Many of your characters have dysfunctional families. What makes this type of familiar relationships special for a writer like you? Do you think they represent today's society?
I am honestly not trying to represent today's society. I wouldn't presume. Dysfunctional relationships are just interesting to me because they make better stories. Who wants to read about a perfect happy family with nothing to hide? Not me. I would get bored. One of the best things about writing a story is that you have access to everyone's secrets.
One of the aspects we like the most about your books are the strong and realistic voices of your characters, particularly the teenagers. What process do you follow to get to know them so well and to create dialogues so natural?
I don't follow any process, not really. I certainly don't study teenagers like they are a different species. I just inhabit a character. When I start writing a story in the first person I am inside it, looking out, not hovering above. And I use my ears. I read the dialogue out loud and listen. If it doesn't sound right I change it.
Before publishing Finding Violet Park you had another job. What made you start writing?
Boredom, ambition, a love of stories. And Eileen, the real Violet Park. She was an old lady I knew when I was about 19. After she died her ashes were kept in an office. They are still there. The human in me felt strange about it, the writer knew it was the beginning of a good story.
We have read in your biography that studying English literature "almost put you off reading but not quite". Nevertheless you decided in the end to write your own stories. What do you like the best about being a writer?
It almost put me off because we had to take stories apart like they were engines. I'm not a mechanic. The thing I like best about writing is exactly the same thing I always loved about reading. The getting lost. The leaving your own life and immersing yourself in someone else's. I am all about the escape.
How do you develop your ideas for a novel? Do you plan everything beforehand?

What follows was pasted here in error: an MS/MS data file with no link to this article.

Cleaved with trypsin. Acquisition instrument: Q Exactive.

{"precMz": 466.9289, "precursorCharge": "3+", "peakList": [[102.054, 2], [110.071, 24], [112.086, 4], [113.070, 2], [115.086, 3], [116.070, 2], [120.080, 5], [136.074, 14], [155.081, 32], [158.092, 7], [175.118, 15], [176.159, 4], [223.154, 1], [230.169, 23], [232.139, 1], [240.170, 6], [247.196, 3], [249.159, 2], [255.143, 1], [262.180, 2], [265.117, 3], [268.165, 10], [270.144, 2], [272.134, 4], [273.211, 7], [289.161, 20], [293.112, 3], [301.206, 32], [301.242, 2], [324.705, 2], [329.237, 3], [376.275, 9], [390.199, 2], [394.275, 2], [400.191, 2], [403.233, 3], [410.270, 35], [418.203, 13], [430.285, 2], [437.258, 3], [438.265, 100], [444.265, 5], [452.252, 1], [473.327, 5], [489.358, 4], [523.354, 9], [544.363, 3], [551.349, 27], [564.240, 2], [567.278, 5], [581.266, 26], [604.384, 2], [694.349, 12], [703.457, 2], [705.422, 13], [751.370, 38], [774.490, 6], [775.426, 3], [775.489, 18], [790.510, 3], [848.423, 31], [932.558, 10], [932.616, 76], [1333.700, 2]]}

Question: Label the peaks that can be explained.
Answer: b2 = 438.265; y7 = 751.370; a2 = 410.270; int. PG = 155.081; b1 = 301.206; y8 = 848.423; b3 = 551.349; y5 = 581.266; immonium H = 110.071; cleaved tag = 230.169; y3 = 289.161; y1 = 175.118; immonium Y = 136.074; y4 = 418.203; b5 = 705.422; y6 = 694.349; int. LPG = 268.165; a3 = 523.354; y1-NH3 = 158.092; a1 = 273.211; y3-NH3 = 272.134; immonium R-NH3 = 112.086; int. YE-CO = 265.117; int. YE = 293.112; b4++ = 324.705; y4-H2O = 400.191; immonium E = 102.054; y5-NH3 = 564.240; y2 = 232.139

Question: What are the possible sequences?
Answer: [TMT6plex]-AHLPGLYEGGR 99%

I plan nothing. I have an idea and I just start. I never know the end of a book until about ten pages before. If it tries to reveal itself to me I don't look. The way I write a story is the same as reading one. I want to know what happens next so I keep going.
Your novels have different titles in the US editions. What do you think about the American titles of your books?
To be honest, I prefer the original titles. But I trust the American publishers to know their readership and I trust their judgement. I'm OK with the changes. It doesn't offend me at all.
We know that sometimes American publishers make changes in the original manuscript (like deleting a few paragraphs or changing the end). Has that ever been the case in any of your novels?
Yes. But never the end! We edit the book again but we work together on it and they never force you to make changes. It's more language and idiom. And they don't seem to get my jokes.
In your opinion, what is the best about writing for children and teenagers?
The books I read and loved as a young adult are the books I return to again and again. I think children and teenagers are much better readers of stories than adults. They get pulled in further. They're not reading on the way to work or before they fall asleep. They're paying more attention.
Do you usually read teen literature by other authors? Which book(s) would you recommend to someone who has read (and loved) your novels?
John Green, John Green, John Green.
How can your readers get in touch with you? We've seen that you don't have a website, but some authors like to connect with their readers in a more traditional way.
I am thinking about a website. But first I want to finish another book! And letters to the publisher always reach me.
Your novels are set in the here and now. Have you ever thought of trespassing those boundaries?
No way. I'm too lazy for the research. And I'm far more interested in people, who are the same wherever and whenever they live.
How about the future? What are you planning for the next couple of years?
A new book. I want it to be very good. It is driving me crazy.
El Templo de las Mil Puertas by El Templo de las Mil Puertas is licensed under a Creative Commons Reconocimiento-No comercial-Sin obras derivadas 2.5 España License. Based on a work at www.eltemplodelasmilpuertas.com